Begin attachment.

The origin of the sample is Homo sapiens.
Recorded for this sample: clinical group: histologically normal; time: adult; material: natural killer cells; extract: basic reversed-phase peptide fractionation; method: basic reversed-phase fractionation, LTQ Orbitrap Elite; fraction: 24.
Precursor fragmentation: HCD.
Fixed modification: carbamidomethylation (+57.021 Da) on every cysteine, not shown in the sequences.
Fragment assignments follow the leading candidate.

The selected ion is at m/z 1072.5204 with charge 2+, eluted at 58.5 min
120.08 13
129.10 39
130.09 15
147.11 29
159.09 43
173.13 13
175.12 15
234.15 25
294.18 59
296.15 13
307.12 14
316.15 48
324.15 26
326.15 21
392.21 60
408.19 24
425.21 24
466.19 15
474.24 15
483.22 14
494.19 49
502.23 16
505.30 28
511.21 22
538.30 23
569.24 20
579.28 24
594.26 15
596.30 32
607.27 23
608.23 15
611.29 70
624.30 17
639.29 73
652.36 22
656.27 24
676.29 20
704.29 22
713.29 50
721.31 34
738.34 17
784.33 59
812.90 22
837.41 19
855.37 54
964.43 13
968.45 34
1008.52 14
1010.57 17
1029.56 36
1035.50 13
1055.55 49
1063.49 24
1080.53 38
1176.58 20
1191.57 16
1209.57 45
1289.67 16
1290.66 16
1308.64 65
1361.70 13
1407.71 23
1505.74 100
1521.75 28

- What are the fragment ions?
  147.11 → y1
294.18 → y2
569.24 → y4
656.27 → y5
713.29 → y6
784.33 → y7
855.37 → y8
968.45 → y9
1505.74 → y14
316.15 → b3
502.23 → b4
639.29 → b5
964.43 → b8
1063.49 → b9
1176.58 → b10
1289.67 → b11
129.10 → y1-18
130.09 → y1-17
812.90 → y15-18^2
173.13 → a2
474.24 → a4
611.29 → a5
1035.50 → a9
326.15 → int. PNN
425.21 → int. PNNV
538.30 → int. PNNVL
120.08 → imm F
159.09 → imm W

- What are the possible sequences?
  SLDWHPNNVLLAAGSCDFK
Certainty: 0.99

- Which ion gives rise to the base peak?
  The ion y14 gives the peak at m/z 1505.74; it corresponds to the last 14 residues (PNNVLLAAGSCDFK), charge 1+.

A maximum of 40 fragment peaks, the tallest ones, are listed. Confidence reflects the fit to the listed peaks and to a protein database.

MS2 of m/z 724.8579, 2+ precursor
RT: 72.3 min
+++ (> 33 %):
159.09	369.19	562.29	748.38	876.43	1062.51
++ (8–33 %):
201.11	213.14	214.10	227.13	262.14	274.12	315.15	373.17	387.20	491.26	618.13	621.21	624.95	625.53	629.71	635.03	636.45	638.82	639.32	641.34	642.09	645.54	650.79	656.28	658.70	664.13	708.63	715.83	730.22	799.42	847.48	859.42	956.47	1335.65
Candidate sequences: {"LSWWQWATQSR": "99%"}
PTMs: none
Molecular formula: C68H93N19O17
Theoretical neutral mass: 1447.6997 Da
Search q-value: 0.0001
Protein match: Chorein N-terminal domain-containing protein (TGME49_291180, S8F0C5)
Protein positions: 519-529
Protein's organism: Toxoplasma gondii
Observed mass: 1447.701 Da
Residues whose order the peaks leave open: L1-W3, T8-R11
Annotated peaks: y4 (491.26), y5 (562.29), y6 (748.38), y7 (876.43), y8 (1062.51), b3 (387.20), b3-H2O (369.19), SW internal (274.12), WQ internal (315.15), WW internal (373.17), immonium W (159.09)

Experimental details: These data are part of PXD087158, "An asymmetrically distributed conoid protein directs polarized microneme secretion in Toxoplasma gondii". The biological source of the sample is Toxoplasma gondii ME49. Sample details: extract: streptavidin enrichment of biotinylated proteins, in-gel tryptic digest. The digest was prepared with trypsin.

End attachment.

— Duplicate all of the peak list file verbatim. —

The origin of the sample is Homo sapiens.
Recorded for this sample: clinical group: histologically normal; time: adult; material: natural killer cells; extract: basic reversed-phase peptide fractionation; method: basic reversed-phase fractionation, LTQ Orbitrap Elite; fraction: 24.
Precursor fragmentation: HCD.
Fixed modification: carbamidomethylation (+57.021 Da) on every cysteine, not shown in the sequences.
Fragment assignments follow the leading candidate.

The selected ion is at m/z 1072.5204 with charge 2+, eluted at 58.5 min
120.08 13
129.10 39
130.09 15
147.11 29
159.09 43
173.13 13
175.12 15
234.15 25
294.18 59
296.15 13
307.12 14
316.15 48
324.15 26
326.15 21
392.21 60
408.19 24
425.21 24
466.19 15
474.24 15
483.22 14
494.19 49
502.23 16
505.30 28
511.21 22
538.30 23
569.24 20
579.28 24
594.26 15
596.30 32
607.27 23
608.23 15
611.29 70
624.30 17
639.29 73
652.36 22
656.27 24
676.29 20
704.29 22
713.29 50
721.31 34
738.34 17
784.33 59
812.90 22
837.41 19
855.37 54
964.43 13
968.45 34
1008.52 14
1010.57 17
1029.56 36
1035.50 13
1055.55 49
1063.49 24
1080.53 38
1176.58 20
1191.57 16
1209.57 45
1289.67 16
1290.66 16
1308.64 65
1361.70 13
1407.71 23
1505.74 100
1521.75 28

- What are the fragment ions?
  147.11 → y1
294.18 → y2
569.24 → y4
656.27 → y5
713.29 → y6
784.33 → y7
855.37 → y8
968.45 → y9
1505.74 → y14
316.15 → b3
502.23 → b4
639.29 → b5
964.43 → b8
1063.49 → b9
1176.58 → b10
1289.67 → b11
129.10 → y1-18
130.09 → y1-17
812.90 → y15-18^2
173.13 → a2
474.24 → a4
611.29 → a5
1035.50 → a9
326.15 → int. PNN
425.21 → int. PNNV
538.30 → int. PNNVL
120.08 → imm F
159.09 → imm W

- What are the possible sequences?
  SLDWHPNNVLLAAGSCDFK
Certainty: 0.99

- Which ion gives rise to the base peak?
  The ion y14 gives the peak at m/z 1505.74; it corresponds to the last 14 residues (PNNVLLAAGSCDFK), charge 1+.

A maximum of 40 fragment peaks, the tallest ones, are listed. Confidence reflects the fit to the listed peaks and to a protein database.

MS2 of m/z 724.8579, 2+ precursor
RT: 72.3 min
+++ (> 33 %):
159.09	369.19	562.29	748.38	876.43	1062.51
++ (8–33 %):
201.11	213.14	214.10	227.13	262.14	274.12	315.15	373.17	387.20	491.26	618.13	621.21	624.95	625.53	629.71	635.03	636.45	638.82	639.32	641.34	642.09	645.54	650.79	656.28	658.70	664.13	708.63	715.83	730.22	799.42	847.48	859.42	956.47	1335.65
Candidate sequences: {"LSWWQWATQSR": "99%"}
PTMs: none
Molecular formula: C68H93N19O17
Theoretical neutral mass: 1447.6997 Da
Search q-value: 0.0001
Protein match: Chorein N-terminal domain-containing protein (TGME49_291180, S8F0C5)
Protein positions: 519-529
Protein's organism: Toxoplasma gondii
Observed mass: 1447.701 Da
Residues whose order the peaks leave open: L1-W3, T8-R11
Annotated peaks: y4 (491.26), y5 (562.29), y6 (748.38), y7 (876.43), y8 (1062.51), b3 (387.20), b3-H2O (369.19), SW internal (274.12), WQ internal (315.15), WW internal (373.17), immonium W (159.09)

Experimental details: These data are part of PXD087158, "An asymmetrically distributed conoid protein directs polarized microneme secretion in Toxoplasma gondii". The biological source of the sample is Toxoplasma gondii ME49. Sample details: extract: streptavidin enrichment of biotinylated proteins, in-gel tryptic digest. The digest was prepared with trypsin.